Newsletter from Danish Research Centre for Organic Farming • September 2004 • No. 3

Threshold levels for seed borne diseases in organic cereals

Bent J. Nielsen, Danish Institute of Agricultural Sciences, Department of Crop Protection, Research Centre Flakkebjerg.

If no seed treatments are used, common bunt in wheat (Tilletia tritici), leaf stripe (Pyrenophora graminea), and loose smut (Ustilago nuda) in barley are expected to cause the biggest problems in Denmark (Nielsen & Scheel 1997). Especially common bunt in wheat is subject to great concern. The situation is complicated by the fact that common bunt can be soil-borne (Nielsen & Jørgensen 1994).

Other seed-borne pathogens like Fusarium spp and Septoria nodorum, which are very dependent on the climatic conditions during the growing season, can also cause problems. However, there will not necessarily be an increased infection from one growing season to another.

Seed borne diseases and production of organic cereals

The production of organic seed in Denmark starts with certified seed (C1), which comes from conventional agriculture but is untreated. This will be grown organically, and the harvest will be sold as organic seed (C2). Both C1 and C2 are untreated, and there is a high risk of propagating seed-borne diseases at these two levels. For the 'true' seed borne diseases the tolerance is lower in C1 than in C2 to minimise the multiplication of seed borne diseases.

The tolerances we are using for the moment in C1 and C2 respectively are:

It means, for example, that in wheat no spores of common bunt will be accepted in certified C1, whereas in the big C2 generation sold as organic seed 10 spores per g seed will be accepted.

With diseases where multiplication during the season may occur there is no difference between the two seed generations. The threshold for Fusarium spp. is 15% in wheat, triticale, rye and winter barley (Table 1 and Table 2).

In spring barley the threshold is 30% (Table 1). For Septoria nodorum the threshold is 15% and for Pyrenophora teres the threshold is 15% infected seeds (Table 1).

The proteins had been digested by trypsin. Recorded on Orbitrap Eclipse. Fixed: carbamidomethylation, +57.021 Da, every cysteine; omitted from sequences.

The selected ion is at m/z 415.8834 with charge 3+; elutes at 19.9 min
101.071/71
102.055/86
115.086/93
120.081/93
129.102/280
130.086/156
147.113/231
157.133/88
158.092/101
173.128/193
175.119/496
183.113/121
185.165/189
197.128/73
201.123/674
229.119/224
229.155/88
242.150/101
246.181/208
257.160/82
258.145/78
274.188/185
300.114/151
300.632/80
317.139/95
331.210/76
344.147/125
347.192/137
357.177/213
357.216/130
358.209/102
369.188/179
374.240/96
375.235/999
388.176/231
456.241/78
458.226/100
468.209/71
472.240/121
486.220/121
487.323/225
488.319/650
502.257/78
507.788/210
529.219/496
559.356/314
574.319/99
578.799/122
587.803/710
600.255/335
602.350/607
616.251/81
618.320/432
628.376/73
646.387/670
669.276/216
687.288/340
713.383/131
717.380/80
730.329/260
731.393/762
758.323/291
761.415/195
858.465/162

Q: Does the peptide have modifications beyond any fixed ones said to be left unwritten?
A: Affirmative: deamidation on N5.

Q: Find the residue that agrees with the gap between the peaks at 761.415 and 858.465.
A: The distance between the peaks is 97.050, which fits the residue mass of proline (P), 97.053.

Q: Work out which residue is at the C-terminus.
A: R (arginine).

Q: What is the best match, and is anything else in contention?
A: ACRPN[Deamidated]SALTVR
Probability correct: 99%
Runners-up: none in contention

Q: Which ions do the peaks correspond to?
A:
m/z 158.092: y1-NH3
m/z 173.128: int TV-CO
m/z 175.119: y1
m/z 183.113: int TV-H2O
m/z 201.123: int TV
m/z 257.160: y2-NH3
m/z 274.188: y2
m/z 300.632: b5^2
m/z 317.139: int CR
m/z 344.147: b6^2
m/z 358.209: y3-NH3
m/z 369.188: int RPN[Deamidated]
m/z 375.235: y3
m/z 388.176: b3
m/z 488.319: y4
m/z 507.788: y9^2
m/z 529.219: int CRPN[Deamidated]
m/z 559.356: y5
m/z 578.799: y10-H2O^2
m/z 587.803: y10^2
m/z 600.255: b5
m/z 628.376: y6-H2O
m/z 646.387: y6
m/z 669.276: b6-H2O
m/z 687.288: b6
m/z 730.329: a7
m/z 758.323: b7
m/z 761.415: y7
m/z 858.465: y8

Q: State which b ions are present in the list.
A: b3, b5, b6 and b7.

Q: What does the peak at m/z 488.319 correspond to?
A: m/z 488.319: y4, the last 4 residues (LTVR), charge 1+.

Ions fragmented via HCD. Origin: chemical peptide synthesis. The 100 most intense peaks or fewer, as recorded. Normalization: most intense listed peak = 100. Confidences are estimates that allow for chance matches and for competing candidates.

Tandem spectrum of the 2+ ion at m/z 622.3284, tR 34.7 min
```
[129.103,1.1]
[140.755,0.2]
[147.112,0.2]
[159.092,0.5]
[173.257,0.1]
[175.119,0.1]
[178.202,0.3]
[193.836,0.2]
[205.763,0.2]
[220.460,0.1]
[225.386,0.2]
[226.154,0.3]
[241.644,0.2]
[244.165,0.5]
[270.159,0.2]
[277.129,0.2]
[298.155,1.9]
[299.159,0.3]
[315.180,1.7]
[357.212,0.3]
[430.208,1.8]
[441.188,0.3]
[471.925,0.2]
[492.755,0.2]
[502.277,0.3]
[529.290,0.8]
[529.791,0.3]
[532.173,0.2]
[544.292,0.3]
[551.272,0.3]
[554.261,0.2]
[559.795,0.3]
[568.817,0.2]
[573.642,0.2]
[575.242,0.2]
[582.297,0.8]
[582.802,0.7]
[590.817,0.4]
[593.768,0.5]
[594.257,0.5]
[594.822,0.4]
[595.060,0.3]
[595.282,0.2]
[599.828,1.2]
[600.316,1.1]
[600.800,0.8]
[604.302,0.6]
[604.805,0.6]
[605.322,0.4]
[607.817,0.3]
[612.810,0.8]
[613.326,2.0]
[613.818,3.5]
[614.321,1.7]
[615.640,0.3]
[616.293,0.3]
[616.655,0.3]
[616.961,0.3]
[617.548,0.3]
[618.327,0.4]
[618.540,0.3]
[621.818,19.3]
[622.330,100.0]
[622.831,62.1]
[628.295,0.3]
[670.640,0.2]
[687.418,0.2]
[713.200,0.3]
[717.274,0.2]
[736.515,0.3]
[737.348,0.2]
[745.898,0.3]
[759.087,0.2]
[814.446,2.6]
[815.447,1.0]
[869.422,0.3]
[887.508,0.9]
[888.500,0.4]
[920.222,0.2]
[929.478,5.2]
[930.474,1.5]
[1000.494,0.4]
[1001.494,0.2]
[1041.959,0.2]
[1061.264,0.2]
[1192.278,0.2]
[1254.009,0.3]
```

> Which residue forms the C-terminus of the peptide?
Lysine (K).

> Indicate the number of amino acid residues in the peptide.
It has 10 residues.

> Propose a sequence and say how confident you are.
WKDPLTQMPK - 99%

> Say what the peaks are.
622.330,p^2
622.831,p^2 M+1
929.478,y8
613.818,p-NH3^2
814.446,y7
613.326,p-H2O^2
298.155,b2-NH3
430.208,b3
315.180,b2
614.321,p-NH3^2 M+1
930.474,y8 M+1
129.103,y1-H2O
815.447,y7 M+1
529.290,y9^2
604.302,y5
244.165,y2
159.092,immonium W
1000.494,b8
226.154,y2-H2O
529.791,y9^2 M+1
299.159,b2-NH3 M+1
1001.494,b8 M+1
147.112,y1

The Danish organic seed is analysed for seed infestations and can in practice only be sold as organic seed in Denmark if the level of pathogens is below the defined threshold levels (Table 1 and Table 2). A crucial condition for this model is a fast, effective, and representative seed analysis. Important is also the threshold levels actually used in C1 and C2.

To optimise the organic seed production, it is important that the tolerance level for seed-borne diseases and the seed health analysis are critically evaluated (Nielsen 2003b). To further minimise the development of seed-borne diseases and the number of seed lots discarded, new control methods also have to be developed (Nielsen 2003a). If the whole seed production starting from the basic seed should be organically produced then the possibilities of producing cereals would be very limited because of the risk of propagating serious seed-borne diseases over several seed generations.

The DARCOF project on organic seed (ORGSEED)

There is a need to investigate the different threshold values and to verify whether the threshold levels also apply under organic farming practice and if it is possible to adjust the levels without having unintended multiplication and spread of serious seed-borne diseases. The Danish Research Centre for Organic Farming (DARCOF) has supported a 5-year project (ORGSEED) that will investigate these thresholds in field trials for all relevant diseases in peas and small grain cereals and evaluate them for use under organic farming conditions.

The project will also focus upon new diagnostic methods and different control measures in organic seed production. The adjustment of threshold values, improved diagnostic methods, and preventive control methods will hopefully contribute to a reduction in the number of seed lots unnecessarily discarded and to a sustainable organic seed production system.

More information about the ORGSEED project can be found on the Internet.


Nielsen, B.J. & Jørgensen, L.N. (1994) Control of common bunt (Tilletia caries) in Denmark. BCPC Monograph no. 57, Seed Treatment: Progress and Prospects. 47-52.

Nielsen, B.J. & Scheel, C.S. (1997) Production of quality cereal seed in Denmark. Proceedings of the ISTA Pre-Congress Seminar on Seed Pathology, ISTA, Zürich. 11-17.

Nielsen, B.J. (2003a) Strategies for avoiding seed-borne diseases. 11th Australian Barley Technical Symposium and 53rd Australian Cereal Chemistry Conference.

Nielsen B.J. (2003b) Threshold values for seed-borne diseases of cereals and legumes. Proceedings of ECO-PB 1rst International symposium on organic seed production and plant breeding, Berlin, Germany November 2002. E.T. Lammerts van Bueren and K-P. Wilbois (eds). 28-31.